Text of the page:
25 February 2018

Book Lending and Book Losing

C. Tomlinson in a reply to Notes and Queries, 8th Series, No. 16 (April 16, 1892), at 322:
“I lent it and lost it!” is a pathetic expression capable of moving the sympathy of every bibliophile. I, too, have lent and lost many books. Although I do not take so kindly a view of the criminals as did Sir Walter Scott, who found several of his friends to be bad arithmeticians but capital book-keepers, yet, on the other hand, I do not adopt such a pessimistic opinion as that of Charles Nodier:
Tel est le sort de tout livre prêté,
Souvent il est perdu, toujours il est gâté.
I also think Mrs. Schimmelpenninck a little severe for entering on her book-plate the following monition: “The wicked borroweth, and payeth not again” (Ps. xxxvii. 21). I rather incline to the sentiment expressed by Condorcet in the following lines to his beloved books:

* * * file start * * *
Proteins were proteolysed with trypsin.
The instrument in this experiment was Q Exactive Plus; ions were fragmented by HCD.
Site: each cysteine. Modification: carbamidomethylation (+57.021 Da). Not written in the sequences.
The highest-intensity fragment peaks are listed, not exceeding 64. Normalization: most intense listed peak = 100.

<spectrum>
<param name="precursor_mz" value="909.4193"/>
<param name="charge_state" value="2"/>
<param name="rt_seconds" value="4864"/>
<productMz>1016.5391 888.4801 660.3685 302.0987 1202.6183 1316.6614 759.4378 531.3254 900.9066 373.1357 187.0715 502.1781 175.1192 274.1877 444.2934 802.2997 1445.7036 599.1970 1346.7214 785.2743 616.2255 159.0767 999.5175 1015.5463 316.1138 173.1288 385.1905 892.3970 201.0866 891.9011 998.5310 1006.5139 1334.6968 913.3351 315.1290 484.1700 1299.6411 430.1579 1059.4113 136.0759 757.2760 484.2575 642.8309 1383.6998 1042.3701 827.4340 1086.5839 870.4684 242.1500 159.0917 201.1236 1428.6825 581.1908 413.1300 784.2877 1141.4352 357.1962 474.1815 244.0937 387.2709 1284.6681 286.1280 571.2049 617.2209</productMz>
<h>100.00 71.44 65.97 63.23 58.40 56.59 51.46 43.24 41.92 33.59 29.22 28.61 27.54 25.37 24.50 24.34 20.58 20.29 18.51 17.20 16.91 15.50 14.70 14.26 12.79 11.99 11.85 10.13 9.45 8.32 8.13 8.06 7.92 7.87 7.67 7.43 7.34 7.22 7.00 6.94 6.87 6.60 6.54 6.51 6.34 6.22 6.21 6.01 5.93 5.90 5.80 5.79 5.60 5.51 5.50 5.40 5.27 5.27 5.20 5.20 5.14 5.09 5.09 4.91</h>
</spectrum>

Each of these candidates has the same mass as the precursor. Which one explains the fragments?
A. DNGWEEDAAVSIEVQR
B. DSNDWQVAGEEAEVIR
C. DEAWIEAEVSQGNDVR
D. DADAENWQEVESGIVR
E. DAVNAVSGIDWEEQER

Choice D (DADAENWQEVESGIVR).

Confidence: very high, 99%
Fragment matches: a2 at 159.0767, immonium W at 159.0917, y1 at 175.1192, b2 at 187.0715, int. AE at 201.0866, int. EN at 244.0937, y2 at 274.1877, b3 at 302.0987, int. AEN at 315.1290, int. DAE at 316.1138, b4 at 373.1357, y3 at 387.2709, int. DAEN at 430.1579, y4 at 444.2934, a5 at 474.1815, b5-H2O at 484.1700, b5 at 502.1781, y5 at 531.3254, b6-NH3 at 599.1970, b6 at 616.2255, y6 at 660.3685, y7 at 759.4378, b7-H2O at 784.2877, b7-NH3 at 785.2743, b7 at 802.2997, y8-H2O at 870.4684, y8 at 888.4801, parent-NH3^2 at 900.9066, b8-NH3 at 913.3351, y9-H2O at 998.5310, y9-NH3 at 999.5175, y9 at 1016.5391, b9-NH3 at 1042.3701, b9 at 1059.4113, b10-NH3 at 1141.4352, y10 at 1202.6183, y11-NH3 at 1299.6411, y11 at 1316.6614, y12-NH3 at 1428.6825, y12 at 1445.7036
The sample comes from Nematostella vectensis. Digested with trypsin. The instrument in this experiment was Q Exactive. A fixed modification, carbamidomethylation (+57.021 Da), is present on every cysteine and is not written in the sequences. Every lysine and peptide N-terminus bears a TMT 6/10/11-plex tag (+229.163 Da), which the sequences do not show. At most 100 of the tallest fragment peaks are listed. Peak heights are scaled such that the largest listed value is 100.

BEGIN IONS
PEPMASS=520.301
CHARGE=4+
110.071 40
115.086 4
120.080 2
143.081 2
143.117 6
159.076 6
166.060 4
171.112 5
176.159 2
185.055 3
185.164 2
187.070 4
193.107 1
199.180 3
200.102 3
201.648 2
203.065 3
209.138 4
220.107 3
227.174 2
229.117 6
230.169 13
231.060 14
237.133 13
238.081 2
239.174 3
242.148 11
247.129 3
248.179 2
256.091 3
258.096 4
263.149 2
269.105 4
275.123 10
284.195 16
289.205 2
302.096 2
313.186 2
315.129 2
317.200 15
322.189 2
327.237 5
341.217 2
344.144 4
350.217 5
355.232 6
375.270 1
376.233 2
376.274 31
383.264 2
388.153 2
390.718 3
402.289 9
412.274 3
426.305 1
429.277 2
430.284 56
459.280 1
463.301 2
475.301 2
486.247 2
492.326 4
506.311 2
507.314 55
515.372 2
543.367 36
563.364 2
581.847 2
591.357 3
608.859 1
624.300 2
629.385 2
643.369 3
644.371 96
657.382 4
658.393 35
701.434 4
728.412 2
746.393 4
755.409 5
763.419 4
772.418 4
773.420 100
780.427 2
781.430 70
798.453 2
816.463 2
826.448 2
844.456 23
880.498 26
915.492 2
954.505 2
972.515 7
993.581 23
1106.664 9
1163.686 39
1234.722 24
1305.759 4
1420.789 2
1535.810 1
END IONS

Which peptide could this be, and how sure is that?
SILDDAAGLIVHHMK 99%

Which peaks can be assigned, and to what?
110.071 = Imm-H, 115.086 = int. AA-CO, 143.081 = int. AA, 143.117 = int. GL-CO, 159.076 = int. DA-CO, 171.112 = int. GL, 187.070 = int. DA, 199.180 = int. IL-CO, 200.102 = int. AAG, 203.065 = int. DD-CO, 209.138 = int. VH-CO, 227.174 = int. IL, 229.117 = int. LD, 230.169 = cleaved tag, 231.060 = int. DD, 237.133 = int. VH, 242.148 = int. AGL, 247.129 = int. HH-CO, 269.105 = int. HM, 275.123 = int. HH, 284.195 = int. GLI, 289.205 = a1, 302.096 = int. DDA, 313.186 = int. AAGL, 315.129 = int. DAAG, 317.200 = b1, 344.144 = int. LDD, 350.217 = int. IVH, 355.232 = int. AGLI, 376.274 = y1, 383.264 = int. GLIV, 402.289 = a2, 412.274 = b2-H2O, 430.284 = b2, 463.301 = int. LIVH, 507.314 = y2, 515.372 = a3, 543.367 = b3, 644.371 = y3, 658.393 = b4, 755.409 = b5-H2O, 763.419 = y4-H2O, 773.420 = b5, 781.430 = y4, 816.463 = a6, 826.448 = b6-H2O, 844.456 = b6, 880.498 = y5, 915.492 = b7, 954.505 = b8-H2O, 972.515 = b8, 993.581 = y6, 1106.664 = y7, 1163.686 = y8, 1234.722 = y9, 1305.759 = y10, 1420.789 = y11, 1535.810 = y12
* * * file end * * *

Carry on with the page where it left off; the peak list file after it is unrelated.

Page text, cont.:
Chères délices de mon âme,
Gardez vous bien de me quitter,
Quoiqu'on vienne vous emprunter.
Chacun de vous m'est une femme,
Qui peut se laisser voir sans blâme,
Et ne se doit jamais prêter.
Scaliger's library motto was intended to convert the borrower into a purchaser: “Ite ad vendentes.” It is difficult for a bibliophile to understand the magnanimity of those who place their books at the disposal of others, and yet the library motto of Grolier was “Pour moi, et mes amis,” and that of Schelcher “Pour tous, et pour moi.” When I was a boy Old Montague House was yet standing, and it contained the beginnings of the British Museum collections. I often wandered through its rooms, and noticed that readers helped themselves to the books they wanted, as they still continue to do in the modern Reading Room. This was a practice common to continental libraries and led sometimes to the loss of valuable books, especially fourteeners of small size. On one occasion the old keeper of the Bibliothèque at Lyons at closing time secured the door, and said to the two readers who remained, “One of us three is a thief. I consent to be searched first.” Each delinquent pulled out a book, laughed, and said, “You are too sharp for us.” I am sorry to add that during the Revolution the soldiers of the Republic used the books of this library as fuel in cooking their rations.
A related post: Ex Libris